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htownbro

Rise of Residential Towers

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Maybe it's this week's 9/11 anniversary, maybe I just watched Towering Inferno too many times as a kid, but I've never wanted to work high up in a highrise, let alone live in one. Travel safety experts recommend requesting a room between the 2nd and 7th floor, because the 7th is the highest ladder trucks can reach. And that's just for places you might be sleeping a few nights out of the year. Living dozens of floors  up full time, no thank you.

Edited by Reefmonkey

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Just the inconvenience of a 40 floor elevator ride (down and back up) to take the dog out to pee at night might squelch my desire to live in a high-rise. I once worked on the 37th floor of a building. The elevator trip from the ground floor to the 37th took 65 seconds if there were no stops. That doesn't sound like much but include maybe 6-8 stops per trip and consider how much time that might involve over a week.

 

I wouldn't be too worried about getting out of a burning high-rise (modern codes in the US ensure the egress routes are very safe) except that my knees would make descending 39 flights of stairs a slow and painful event.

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It's interesting to see where things pop up as alternatives to respond to changes.  We may be to a point where there are a critical mass of folks that prefer the tradeoffs of a high rise instead of those of a commute.  Depending on your situation, it is certainly compelling, but they sure are expensive.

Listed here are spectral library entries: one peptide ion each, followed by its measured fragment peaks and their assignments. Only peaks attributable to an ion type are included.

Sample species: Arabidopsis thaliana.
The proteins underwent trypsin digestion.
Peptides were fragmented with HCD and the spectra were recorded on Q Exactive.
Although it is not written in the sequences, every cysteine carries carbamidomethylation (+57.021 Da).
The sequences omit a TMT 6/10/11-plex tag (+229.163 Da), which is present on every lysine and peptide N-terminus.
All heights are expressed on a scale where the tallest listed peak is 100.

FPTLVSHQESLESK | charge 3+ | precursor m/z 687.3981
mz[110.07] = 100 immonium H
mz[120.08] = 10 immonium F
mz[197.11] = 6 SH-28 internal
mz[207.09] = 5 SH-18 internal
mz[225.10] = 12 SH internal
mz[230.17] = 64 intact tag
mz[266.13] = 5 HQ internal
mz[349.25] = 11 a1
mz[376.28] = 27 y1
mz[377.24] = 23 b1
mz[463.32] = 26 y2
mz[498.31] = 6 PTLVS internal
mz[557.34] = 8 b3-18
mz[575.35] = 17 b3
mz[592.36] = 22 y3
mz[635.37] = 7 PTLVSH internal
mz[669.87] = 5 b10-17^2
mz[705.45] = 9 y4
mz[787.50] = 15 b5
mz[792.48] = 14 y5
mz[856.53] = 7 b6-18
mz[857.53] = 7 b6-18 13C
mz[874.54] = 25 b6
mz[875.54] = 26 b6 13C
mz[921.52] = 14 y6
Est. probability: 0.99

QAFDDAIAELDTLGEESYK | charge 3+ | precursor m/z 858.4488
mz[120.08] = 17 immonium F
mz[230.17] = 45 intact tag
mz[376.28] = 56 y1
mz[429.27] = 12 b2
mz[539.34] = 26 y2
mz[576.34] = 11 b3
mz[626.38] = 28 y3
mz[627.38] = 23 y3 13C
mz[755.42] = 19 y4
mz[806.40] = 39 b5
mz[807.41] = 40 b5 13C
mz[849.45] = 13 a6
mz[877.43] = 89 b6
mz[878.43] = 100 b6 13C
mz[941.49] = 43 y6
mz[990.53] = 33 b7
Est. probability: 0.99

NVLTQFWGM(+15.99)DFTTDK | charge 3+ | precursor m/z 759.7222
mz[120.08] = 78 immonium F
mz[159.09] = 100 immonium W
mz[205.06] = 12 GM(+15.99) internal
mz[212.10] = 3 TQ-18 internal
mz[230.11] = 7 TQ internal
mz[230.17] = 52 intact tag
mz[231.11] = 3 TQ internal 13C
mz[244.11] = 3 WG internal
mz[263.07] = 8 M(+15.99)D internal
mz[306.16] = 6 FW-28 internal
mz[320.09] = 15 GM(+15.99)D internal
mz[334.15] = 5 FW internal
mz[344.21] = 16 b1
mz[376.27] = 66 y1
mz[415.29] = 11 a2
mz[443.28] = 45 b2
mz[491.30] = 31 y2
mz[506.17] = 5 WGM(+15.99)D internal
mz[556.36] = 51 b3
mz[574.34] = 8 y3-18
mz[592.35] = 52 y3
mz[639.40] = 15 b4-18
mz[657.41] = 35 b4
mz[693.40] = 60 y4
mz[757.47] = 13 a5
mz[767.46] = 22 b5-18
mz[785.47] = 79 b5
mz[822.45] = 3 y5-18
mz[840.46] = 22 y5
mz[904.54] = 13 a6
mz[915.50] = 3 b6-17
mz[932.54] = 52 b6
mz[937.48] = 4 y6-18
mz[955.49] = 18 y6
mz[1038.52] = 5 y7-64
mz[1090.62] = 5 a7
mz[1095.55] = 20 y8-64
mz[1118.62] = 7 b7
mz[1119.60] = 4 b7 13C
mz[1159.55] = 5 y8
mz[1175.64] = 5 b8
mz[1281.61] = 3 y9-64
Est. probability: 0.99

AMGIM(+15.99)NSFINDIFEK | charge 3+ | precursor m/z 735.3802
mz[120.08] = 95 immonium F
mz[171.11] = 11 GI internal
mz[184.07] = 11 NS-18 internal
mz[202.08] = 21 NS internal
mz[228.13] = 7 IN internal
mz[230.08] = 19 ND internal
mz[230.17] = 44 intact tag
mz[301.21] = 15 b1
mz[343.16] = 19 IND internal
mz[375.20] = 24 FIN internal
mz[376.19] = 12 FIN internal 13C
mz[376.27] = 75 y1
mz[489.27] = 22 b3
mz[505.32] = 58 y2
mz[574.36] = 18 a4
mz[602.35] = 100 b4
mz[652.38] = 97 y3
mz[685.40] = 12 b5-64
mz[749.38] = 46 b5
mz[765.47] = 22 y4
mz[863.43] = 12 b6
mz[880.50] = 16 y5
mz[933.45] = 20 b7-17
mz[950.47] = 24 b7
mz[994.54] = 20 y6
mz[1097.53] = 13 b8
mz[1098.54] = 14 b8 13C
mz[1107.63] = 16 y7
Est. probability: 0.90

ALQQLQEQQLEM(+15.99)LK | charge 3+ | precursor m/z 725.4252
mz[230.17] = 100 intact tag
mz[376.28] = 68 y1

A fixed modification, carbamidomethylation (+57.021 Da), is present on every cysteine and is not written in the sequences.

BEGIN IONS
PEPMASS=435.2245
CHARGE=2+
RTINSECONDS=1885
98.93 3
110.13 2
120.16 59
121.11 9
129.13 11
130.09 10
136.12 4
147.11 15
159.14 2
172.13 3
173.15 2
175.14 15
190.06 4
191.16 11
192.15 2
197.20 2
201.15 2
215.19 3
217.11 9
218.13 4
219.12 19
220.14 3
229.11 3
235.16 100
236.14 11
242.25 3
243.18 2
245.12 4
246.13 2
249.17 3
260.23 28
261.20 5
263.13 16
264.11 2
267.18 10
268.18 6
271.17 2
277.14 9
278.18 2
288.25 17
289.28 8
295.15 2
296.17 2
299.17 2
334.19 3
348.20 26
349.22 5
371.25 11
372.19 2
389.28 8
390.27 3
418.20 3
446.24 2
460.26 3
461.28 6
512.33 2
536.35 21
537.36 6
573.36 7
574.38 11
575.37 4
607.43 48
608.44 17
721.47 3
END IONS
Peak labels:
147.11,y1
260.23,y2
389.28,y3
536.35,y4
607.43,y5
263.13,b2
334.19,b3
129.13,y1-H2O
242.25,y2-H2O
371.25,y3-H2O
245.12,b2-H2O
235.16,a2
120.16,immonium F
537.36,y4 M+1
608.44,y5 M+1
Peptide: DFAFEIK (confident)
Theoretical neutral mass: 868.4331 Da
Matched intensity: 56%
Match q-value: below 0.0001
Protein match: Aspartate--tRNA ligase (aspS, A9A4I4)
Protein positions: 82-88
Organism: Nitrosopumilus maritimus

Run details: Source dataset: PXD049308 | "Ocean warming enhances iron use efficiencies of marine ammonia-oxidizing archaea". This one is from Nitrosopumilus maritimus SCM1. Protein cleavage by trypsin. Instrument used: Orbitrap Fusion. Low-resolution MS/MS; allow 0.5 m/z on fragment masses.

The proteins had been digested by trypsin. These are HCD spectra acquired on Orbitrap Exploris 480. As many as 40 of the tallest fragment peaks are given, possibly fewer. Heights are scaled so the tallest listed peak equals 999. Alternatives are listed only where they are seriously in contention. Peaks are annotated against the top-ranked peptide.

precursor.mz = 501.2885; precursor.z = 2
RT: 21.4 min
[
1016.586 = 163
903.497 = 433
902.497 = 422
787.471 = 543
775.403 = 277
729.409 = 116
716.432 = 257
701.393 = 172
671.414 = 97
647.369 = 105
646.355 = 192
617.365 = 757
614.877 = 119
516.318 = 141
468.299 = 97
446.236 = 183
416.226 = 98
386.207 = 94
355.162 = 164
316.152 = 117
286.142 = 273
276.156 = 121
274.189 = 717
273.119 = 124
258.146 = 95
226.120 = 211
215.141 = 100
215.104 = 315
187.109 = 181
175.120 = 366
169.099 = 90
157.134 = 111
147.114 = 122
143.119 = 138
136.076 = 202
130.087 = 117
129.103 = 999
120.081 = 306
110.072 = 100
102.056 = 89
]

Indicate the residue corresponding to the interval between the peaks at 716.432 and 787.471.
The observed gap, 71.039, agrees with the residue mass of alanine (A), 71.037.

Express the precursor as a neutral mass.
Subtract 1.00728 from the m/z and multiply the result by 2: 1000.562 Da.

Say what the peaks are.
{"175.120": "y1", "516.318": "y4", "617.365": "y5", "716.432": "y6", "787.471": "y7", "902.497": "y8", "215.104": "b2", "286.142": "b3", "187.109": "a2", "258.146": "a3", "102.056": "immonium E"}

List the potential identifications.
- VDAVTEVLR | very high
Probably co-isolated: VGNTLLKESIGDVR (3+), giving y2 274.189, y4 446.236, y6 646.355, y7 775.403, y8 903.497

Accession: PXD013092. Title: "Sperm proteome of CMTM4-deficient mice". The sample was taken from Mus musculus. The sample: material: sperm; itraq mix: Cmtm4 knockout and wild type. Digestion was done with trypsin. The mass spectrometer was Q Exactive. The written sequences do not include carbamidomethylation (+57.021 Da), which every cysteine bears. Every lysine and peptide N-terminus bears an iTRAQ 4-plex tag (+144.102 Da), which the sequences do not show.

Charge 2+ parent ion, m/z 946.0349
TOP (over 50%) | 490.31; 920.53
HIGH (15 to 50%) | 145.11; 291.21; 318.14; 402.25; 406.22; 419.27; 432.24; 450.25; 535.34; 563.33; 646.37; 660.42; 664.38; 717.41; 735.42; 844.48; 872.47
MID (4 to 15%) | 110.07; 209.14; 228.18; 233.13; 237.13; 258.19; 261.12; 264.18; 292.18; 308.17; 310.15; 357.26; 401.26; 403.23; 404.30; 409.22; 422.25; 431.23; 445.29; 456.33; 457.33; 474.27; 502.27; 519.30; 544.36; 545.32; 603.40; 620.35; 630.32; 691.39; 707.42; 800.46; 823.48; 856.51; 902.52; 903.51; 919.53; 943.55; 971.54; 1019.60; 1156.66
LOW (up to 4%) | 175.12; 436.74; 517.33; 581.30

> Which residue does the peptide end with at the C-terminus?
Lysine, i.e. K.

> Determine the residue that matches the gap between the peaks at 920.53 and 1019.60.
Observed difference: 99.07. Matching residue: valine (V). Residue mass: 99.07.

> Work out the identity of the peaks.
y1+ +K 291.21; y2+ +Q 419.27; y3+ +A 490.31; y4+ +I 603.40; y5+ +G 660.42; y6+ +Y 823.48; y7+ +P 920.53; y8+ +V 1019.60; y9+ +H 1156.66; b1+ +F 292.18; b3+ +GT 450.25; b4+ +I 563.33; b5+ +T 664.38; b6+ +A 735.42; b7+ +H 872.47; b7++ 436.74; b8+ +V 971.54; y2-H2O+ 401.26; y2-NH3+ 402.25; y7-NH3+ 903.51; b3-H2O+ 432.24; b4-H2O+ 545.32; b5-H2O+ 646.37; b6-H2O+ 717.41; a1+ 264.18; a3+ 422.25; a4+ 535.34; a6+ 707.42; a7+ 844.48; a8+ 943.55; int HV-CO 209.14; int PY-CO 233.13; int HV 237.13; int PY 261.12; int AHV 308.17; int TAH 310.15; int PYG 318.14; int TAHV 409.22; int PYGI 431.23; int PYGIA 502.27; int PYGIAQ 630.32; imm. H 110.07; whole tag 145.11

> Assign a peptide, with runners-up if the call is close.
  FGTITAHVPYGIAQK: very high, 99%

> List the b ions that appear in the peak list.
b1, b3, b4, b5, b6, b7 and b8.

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I have lived as high as the 25th floor in a building and worked as high as the 22nd floor in another.  I now live on the 8th floor of yet another building, which is about as high as I'd like to be.  That's high enough to have a view, but still low enough that its not too bad taking the stairs to go down when the fire alarm goes off.  What I really hate is that when the fire alarm goes off, its usually in the middle of the night.  The alarms have all been either malfunctions or due to the smoke detector going off in someone's kitchen. 

Edited by ArchFan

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On 9/17/2018 at 8:14 AM, Specwriter said: